Respectful Communication Technique: Ending with a Shared Activity

By Bryce Johannes, 12 October, 2017

Summary: Ending political conversations with an invite to participate in a mutual activity together seems to take the edge off.

I post and comment in a number of pro-Trump, Tea Party and mixed groups as part of an effort to encourage people to engage in a crowdstorming effort on how to make government work. Most of us want change. Most people want government of, for and by the people and very few people believe we have it. But sometimes I venture off a bit, trying to bring people back from extreme positions. I can't say what exactly makes it work, but even these get a few likes, an occasional "well said" and absolutely no attacks. I've gotten a handful of friend requests from the "other side' even, and strong endorsements from the founders of the Facebook groups. I don't get many comments, but I wonder if in this environment where people are so harsh online if "no comment" is a breakthrough.

Certainly respecting the other person, our differences and being open to compromise positions helps. I'll typically take into consideration the core differences we might have when addressing a topic.

In addition I (almost) always bring any comment I am making back to the question of how to make our government work for the people. Ending on that note seems to make anything I say before sound more reasonable. Or maybe they are intimidated by my invitation to join our effort (it is true if they challenge me I'll encourage them to join the crowdstorming effort).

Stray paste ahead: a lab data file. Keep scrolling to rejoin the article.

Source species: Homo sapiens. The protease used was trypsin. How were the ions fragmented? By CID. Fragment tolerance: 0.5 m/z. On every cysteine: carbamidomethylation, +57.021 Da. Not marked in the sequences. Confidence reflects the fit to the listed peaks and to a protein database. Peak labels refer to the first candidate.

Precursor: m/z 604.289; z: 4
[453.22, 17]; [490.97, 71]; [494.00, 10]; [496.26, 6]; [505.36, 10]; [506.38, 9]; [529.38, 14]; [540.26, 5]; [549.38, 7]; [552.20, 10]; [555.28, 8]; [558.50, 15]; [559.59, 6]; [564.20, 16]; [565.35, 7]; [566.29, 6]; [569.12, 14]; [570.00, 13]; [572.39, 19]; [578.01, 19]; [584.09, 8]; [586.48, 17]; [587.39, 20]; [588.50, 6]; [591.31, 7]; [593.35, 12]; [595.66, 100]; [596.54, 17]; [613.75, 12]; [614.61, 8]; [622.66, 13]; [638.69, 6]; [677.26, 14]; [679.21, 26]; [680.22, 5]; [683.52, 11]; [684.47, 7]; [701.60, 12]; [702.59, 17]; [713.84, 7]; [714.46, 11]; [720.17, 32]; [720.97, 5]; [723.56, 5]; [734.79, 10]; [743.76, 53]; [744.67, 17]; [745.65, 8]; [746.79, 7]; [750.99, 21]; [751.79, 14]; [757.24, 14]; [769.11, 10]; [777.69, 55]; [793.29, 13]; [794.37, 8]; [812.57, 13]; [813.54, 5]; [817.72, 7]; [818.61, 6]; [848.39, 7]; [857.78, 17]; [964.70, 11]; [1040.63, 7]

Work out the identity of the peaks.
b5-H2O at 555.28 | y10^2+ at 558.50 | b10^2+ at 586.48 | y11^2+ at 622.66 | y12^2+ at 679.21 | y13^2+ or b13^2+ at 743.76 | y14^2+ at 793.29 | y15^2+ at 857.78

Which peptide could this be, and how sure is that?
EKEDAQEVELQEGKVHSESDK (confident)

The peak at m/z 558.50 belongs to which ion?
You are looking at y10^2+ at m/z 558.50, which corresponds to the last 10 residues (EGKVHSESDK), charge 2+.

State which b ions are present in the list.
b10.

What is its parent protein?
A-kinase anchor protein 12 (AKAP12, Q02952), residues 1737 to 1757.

Here's an example of a closing:

There's a movement afoot right now to work on these issues. Folks (just ordinary grassroots people, not the politicians or the corporate-funded think tanks) from across the political spectrum are coming together to figure out how to make our government & economy work for the people. It is a crowdstorming effort so the more people who participate the easier it comes for us all, and the better results. I hope you all will consider joining us.

Here's our group:

You'll find there links to reports on what we've come up with so far and instructions on how to join in figuring out detailed solutions to issues we all want fixed.


How do you end your conversations? What approaches leave a conversations feeling like you are on the same team? What approaches leave a conversation with something to do besides one side "cave in" and agree with the other's starting points?